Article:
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Michael Levan
Michael Levan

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Platform Engineering On Kubernetes

When engineers are thinking about how to make systems and software in a more efficient manner, the first thing that usually comes to mind is “what platform are we deploying this on?”. Although Kubernetes is certainly not the only platform, it is the platform that many engineers are choosing today to run workloads.

In this blog post, you’ll learn about a few methods that you can use Kubernetes and Platform Engineering together to ensure efficient and effective deployments.

Quick Platform Engineering Recap

Before diving into Kubernetes and Platform Engineering, let’s quickly recap what Platform Engineering is.

In short, Platform Engineering is a method of accelerating software delivery, efficiency, and velocity. This can mean a lot of things!

What it ultimately comes down to is giving developers an effective way to work with platforms in an efficient manner without them having to learn and dive into the platform. It’s the job of a Platform engineer to give developers tools that are easy to learn and use to interact with complicated platforms and systems.

Let’s now dive into a few methods of using Kubernetes and Platform Engineering together.

Internal Developer Platforms (IDP)

As mentioned in the previous section, Platform Engineering is about making a developer's life easier.

Not always, but a fair amount of the time you’ll see Platform Engineering associated with Internal Developer Platforms (IDPs). Platform Engineering does not mean it’s all about building IDPs, but as the name suggests, it is an internal tool that developers use to make their lives easier when interacting with complicated systems and platforms.

Because of that, it does make sense to talk about IDPs when talking about Platform Engineering.

An IDP can be a lot of different things, but the short version is it’s a portal that developers use to interact with systems and platforms. For example, maybe there’s a frontend/UI that developers use to add in some information about a Kubernetes cluster that they want. Once they hit the “Finish” button, a Kubernetes cluster is created in the background that has all of the developer's specs that they defined on the IDP.

A good example of an “out of the box” IDP is Morpheus


Crossplane is an interesting project that’s picking up steam in the community. It’s used to make Kubernetes the platform that creates various resources.

For example, with Crossplane, I can use Kubernetes to create an Azure Resource Group, Azure Virtual Network, or just about any other resources across Azure and other clouds like AWS.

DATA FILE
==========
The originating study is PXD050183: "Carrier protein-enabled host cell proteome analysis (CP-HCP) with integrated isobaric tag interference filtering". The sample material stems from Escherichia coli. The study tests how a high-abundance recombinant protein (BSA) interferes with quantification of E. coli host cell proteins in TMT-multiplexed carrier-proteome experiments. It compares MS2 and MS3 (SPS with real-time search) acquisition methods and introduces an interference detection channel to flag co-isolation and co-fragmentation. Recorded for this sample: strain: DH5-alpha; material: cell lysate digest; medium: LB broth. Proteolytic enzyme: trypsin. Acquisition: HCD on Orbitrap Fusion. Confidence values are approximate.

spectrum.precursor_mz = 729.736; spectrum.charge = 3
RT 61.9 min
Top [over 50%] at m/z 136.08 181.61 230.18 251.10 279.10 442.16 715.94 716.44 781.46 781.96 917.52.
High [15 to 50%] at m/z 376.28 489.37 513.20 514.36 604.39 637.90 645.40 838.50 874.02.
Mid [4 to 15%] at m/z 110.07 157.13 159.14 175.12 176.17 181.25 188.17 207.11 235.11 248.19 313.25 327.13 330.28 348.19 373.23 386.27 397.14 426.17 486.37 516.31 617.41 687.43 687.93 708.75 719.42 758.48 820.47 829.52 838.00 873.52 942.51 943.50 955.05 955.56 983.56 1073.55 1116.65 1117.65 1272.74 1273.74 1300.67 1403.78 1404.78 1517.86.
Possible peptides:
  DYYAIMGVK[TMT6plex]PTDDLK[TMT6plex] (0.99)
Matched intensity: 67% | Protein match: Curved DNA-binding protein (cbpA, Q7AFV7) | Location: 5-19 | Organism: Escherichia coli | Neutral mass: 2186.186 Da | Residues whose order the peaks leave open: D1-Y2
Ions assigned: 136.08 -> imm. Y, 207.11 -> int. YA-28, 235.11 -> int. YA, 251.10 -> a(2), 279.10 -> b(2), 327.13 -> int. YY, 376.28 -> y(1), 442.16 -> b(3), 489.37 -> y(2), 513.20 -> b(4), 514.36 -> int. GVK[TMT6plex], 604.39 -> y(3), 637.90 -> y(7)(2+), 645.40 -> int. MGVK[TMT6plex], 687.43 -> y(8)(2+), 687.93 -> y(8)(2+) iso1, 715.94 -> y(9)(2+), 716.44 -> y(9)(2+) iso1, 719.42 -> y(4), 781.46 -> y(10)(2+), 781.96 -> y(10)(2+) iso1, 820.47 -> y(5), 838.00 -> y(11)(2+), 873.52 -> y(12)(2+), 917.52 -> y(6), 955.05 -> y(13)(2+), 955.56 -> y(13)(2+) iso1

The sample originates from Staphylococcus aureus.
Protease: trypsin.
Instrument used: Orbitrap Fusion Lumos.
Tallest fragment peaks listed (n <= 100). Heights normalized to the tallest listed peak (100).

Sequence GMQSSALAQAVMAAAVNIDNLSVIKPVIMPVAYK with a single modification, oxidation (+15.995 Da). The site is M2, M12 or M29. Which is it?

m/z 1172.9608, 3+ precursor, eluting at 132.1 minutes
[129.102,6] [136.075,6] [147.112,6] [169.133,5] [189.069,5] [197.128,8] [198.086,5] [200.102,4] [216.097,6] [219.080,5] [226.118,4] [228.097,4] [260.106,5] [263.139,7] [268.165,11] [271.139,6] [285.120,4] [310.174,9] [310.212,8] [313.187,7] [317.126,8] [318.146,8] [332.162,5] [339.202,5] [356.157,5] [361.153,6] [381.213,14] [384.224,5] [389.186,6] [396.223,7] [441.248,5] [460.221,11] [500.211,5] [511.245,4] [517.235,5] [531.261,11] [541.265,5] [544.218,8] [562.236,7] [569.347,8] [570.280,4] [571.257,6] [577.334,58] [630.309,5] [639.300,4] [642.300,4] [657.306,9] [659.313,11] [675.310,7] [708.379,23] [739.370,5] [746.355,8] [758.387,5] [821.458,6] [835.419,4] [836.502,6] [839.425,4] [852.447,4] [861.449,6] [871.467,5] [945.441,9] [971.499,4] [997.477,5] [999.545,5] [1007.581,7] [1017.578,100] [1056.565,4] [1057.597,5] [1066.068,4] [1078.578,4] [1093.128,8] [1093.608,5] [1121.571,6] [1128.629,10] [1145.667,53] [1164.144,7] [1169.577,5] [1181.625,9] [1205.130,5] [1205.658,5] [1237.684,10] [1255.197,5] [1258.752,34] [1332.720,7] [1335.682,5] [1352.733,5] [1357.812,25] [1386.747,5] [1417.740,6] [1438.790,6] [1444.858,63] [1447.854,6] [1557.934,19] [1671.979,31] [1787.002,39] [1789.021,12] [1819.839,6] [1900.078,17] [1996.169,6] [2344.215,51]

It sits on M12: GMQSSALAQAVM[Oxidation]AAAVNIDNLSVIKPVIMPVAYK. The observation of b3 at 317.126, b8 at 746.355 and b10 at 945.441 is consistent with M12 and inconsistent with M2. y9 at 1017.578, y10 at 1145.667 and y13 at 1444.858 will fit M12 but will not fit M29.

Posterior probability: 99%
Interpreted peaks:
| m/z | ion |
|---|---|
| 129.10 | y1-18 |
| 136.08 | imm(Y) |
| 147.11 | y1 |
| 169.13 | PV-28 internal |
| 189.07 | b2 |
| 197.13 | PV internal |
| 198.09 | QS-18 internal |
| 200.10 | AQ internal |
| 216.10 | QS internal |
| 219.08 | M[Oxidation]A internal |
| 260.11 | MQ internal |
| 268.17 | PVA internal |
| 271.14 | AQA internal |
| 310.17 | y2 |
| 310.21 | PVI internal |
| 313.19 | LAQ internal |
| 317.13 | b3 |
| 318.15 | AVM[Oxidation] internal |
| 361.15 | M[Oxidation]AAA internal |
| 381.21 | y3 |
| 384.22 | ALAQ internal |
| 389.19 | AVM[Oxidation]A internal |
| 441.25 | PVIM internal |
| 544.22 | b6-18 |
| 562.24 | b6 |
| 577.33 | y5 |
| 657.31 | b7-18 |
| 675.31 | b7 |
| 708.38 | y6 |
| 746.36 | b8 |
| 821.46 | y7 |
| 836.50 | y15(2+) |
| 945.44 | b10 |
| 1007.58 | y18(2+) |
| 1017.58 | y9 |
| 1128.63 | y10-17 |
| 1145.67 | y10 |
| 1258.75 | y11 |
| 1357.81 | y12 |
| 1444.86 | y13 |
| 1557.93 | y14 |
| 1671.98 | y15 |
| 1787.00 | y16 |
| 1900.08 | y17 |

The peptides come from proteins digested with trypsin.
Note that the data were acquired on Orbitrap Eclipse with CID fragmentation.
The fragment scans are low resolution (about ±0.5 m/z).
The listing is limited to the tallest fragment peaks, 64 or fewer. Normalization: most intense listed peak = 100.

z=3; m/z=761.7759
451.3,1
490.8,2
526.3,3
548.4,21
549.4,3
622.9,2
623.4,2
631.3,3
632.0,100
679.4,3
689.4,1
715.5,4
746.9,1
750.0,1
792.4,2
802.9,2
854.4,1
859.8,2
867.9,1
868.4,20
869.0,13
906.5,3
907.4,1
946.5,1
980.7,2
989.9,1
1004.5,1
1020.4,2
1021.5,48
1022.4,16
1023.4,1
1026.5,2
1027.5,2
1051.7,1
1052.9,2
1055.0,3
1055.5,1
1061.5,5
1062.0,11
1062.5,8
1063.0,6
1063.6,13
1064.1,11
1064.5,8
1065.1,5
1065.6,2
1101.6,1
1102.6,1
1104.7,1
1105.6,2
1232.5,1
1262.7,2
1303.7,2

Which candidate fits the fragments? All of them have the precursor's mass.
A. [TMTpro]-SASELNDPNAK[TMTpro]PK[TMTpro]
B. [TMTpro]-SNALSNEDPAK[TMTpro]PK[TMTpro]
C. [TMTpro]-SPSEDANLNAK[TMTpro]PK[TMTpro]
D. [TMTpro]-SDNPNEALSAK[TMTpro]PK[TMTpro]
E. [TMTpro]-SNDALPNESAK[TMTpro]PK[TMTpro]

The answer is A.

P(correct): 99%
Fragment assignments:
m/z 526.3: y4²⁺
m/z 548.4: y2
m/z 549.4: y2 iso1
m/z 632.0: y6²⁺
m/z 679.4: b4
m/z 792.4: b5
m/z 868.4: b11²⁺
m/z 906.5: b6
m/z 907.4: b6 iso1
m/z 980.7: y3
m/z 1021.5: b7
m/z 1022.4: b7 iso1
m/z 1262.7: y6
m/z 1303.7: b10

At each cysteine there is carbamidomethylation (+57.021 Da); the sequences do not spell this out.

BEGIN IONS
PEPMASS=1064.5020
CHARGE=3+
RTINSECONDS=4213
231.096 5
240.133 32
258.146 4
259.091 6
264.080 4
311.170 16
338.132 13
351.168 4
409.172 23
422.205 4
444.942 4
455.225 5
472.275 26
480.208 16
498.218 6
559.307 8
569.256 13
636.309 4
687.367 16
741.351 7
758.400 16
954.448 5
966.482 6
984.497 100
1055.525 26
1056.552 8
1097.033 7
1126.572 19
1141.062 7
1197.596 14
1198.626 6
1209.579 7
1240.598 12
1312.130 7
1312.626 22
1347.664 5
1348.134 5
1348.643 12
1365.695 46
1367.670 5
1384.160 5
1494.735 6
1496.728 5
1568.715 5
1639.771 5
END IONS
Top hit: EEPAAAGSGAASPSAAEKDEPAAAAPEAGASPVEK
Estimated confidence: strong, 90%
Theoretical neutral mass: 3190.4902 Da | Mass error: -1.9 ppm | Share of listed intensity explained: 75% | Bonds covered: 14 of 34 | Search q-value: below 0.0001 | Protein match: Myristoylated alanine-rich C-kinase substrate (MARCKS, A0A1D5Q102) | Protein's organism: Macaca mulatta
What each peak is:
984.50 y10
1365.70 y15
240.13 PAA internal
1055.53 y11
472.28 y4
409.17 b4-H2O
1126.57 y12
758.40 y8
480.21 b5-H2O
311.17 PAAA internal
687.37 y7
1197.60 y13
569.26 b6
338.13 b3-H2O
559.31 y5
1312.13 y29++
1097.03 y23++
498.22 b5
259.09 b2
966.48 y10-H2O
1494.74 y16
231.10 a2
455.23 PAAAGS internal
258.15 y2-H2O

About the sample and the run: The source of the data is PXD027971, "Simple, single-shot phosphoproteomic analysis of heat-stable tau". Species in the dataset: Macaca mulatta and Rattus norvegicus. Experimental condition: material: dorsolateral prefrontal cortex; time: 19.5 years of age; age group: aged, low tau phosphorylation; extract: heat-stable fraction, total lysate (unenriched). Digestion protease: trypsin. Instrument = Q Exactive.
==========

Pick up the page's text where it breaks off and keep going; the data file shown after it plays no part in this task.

It’s almost like using Kubernetes as the Internal Developer Platform (IDP).

At a high level, there are a few steps.

First, you install Crossplane.

helm install crossplane \
crossplane-stable/crossplane \
--namespace crossplane-system \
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Next, you add the provider.

cat <<EOF | kubectl apply -f -
kind: Provider
  name: upbound-provider-azure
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Once the Provider is added for whichever cloud you’re using, you’ll have to authenticate from the Kubernetes cluster to the cloud.

After that, you can use a declarative approach to create a resource. For example, the below Kubernetes Manifest creates an Azure Virtual Network.

apiVersion: [](
kind: VirtualNetwork
        name: crossplane-vNet-azure
    location: "US East"
    resourceGroupName: devrel-as-a-service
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Cluster API

There are many ways to create Kubernetes clusters. You’ll often see it done with an Infrastructure-as-Code tool like Terraform or via the UI.

One amazing method outside of IaC and the UI is creating clusters in a declarative fashion.

Utilizing Cluster API, you can create, update, modify, and delete Kubernetes clusters using a Kubernetes Manifest.

This method of creating Kubernetes clusters can very much fall under the Platform Engineering umbrella and aligns quite nicely with Operators, which you’ll learn about in the next section.

If there’s a Kubernetes Manifest that developers can use to add in a few pieces of information via a spec, it’ll make their lives much easier in terms of creating Kubernetes clusters for workloads. Instead of having to learn Terraform or the options available via the UI (which is usually at least 3-4 pages), developers can simply add in some parameter values, run kubectl apply -f against the Manifest, and have a new Kubernetes cluster up and running.


A Kubernetes Operator consists of:

  • One or more Custom Resource Definitions (CRD).
  • One or more Controllers.
  • APIs that interact with external or internal resources.

Although an Operator can be used for many purposes, one purpose that’s coming up quite frequently is building an Operator to create resources. For example, you can build an Operator to interact with an Azure API or a VMWare ESXi API or any other on-prem/cloud environment that has an API available.

It’s essentially what Crossplane is doing, but specific to a particular cloud or on-prem environment.

Below are two links. One Operator for Azure and one Operator for Azure.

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